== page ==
Queens & Kings and Other Things
Roger Sabin

Chapter 4 examines Duval’s only children’s book, with particular reference to its relationship to Edward Lear’s nonsense verse, other influences on its content and its contemporary reception. The book’s lavish production values point to a high point in her career, and its mode of address to a willingness to experiment.

in Marie Duval
Roger Sabin

Chapter 1 introduces the magazine, which was Duval’s primary site of publication, and her place within it. Themes that emerge affecting her work relate to the serial publication of the magazine and its political orientation, and the way in which Duval’s work was juxtaposed with the contributions of others, notably the cartoonist of the main ‘cut’ (the illustration with the highest status), William Boucher. The chapter emphasises the innovative nature not only of Judy but also of Duval’s role within the magazine and, by extension, her role in developing cartooning itself.

in Marie Duval
Abstract only
Simon Grennan, Roger Sabin, and Julian Waite
in Marie Duval
Abstract only
Maverick Victorian Cartoonist

Marie Duval: Maverick Victorian cartoonist offers the first critical appraisal of the work of Marie Duval (Isabelle Émilie de Tessier [1847–90]), one of the most unusual, pioneering and visionary cartoonists of the later nineteenth century.

Taking a critical theory approach, the book discusses key themes and practices of Duval’s vision and production, relative to the wider historic social, cultural and economic environments in which her work was made, distributed and read. It identifies Duval as an exemplary radical practitioner in an urban media environment, in which new professional definitions were being created, and in which new congruence between performance, illustration, narrative drawing and novels emerged. The book divides into two sections: Work and Depicting and Performing, interrogating the relationships between the developing practices and the developing forms of the visual cultures of print, story-telling, drawing and stage performance. On one hand, the book focuses on the creation of new types of work by women and gendered questions of authorship in the attribution of work, and on the other, the book highlights the style of Duval’s drawings relative to both the visual conventions of theatre production and the significance of the visualisation of amateurism and vulgarity. The book pays critical attention to Duval the practitioner and to her work, establishing her as a unique but exemplary figure in the foundational development of a culture of print, visualisation and narrative drawing in English, in a transformational period of the nineteenth century.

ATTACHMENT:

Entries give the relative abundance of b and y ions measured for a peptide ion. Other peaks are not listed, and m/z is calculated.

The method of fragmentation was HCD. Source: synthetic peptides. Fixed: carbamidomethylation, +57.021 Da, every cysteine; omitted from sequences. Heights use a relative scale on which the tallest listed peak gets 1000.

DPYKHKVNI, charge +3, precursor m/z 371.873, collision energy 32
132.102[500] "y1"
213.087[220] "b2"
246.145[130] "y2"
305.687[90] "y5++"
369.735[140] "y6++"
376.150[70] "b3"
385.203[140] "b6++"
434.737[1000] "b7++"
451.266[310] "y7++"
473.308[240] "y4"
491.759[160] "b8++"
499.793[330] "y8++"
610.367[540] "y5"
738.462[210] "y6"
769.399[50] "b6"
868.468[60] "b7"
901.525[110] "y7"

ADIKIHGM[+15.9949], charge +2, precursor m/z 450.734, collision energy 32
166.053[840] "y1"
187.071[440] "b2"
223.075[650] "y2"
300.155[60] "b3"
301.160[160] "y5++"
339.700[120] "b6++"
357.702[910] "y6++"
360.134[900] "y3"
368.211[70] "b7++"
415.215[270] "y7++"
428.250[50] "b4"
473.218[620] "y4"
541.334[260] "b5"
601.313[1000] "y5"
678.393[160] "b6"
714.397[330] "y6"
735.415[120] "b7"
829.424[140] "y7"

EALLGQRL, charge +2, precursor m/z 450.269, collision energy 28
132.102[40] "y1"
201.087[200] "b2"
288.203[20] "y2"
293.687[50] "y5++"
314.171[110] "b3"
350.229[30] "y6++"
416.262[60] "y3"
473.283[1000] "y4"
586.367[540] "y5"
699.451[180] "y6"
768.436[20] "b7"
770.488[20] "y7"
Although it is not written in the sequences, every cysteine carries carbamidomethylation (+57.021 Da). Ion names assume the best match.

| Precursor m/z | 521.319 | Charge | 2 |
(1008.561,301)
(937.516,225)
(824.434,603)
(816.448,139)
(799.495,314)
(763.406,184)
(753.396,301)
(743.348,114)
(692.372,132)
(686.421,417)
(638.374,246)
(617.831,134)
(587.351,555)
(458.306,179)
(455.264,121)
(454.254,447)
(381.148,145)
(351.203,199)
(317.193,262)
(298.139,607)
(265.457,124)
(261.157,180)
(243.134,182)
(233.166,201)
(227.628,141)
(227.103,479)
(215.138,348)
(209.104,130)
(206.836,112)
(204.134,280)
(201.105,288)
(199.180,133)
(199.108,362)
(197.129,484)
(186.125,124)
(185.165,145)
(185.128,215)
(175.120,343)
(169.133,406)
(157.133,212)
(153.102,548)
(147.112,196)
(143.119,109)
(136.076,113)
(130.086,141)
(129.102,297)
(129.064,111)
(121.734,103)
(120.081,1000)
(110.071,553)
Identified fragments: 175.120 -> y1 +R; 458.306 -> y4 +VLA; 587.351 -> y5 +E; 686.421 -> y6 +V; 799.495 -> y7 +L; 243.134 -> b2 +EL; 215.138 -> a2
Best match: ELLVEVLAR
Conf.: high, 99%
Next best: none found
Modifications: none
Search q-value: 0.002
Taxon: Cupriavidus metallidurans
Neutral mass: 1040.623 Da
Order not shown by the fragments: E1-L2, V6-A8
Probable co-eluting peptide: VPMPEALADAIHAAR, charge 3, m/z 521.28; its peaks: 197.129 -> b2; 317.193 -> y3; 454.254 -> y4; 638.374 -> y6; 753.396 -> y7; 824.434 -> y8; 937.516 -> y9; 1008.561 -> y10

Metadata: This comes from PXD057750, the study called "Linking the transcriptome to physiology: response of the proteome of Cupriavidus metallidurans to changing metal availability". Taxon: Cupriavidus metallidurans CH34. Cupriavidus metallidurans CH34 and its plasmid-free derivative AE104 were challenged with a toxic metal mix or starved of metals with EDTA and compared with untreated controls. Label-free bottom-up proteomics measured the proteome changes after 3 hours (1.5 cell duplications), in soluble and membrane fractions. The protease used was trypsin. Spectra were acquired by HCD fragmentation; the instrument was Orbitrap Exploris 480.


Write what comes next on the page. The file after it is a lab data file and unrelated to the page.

Simon Grennan

Chapter 5 considers the nature of the journalistic workplace Duval found herself in, including an analysis of the processes of periodical publishing in general. It focuses on wood-block engraving technology and the role of the journalist in the publishing industry in particular. This allows for reflections on the significance of gender and class in nineteenth-century employment.

in Marie Duval
Simon Grennan

Chapter 2 considers how Duval subverted the established nineteenth-century idea that employment was masculine and brutalising by inhabiting and then manipulating the gap between supported middle-class women and working-class women manual and service workers. It suggests that her stage career allowed her to develop complex metaphors in print, highlighting the mutability of gender and significance of clothing. Duval emerges as a flâneuse wandering through the pages of the popular publications of her time.

in Marie Duval
Julian Waite

Chapter 3 traces Duval’s stage performances, from pantomimes to romantic dramas and burlesque, using the sparse available evidence, and relates known events in her life to specific drawings she made. Her highs and lows in Ross productions, and her use of stock characters, were inspirations for her Judy strips and cartoons, though less than 5 per cent are explicitly theatre-based.

in Marie Duval
suggestive synaesthesia in Marie Duval’s work
Julian Waite

Chapter 7 introduces the influences that may have impinged on Duval as an actor and therefore informed her drawing, including nineteenth-century performance theory and rehearsal practices as revealed through contemporary actor diaries. The chapter concludes with some thoughts on how Duval’s apparently spontaneous style may relate to current notions of drawing as performance.

in Marie Duval
Julian Waite

Chapter 8 examines the theatre influence on Duval’s output, by noticing models other than academic drawing arising from the visual tropes of theatre spectacle. Examples of stage mechanics and human athleticism are explored for clues to her depiction of movement and novelty.

in Marie Duval
Simon Grennan

Chapter 6 describes the conditions in which Duval’s drawings were drawn, produced and read. It navigates Duval’s contemporaries, who had a critical stance on her work despite its clear popular appeal, defining her work in a very subtle way as ‘vulgar’. The chapter goes on to demonstrate the complex nature of Duval’s comic achievement, through a close examination of her parodies of various artworks displayed at The Royal Academy Summer Exhibitions of 1880 and 1876.

in Marie Duval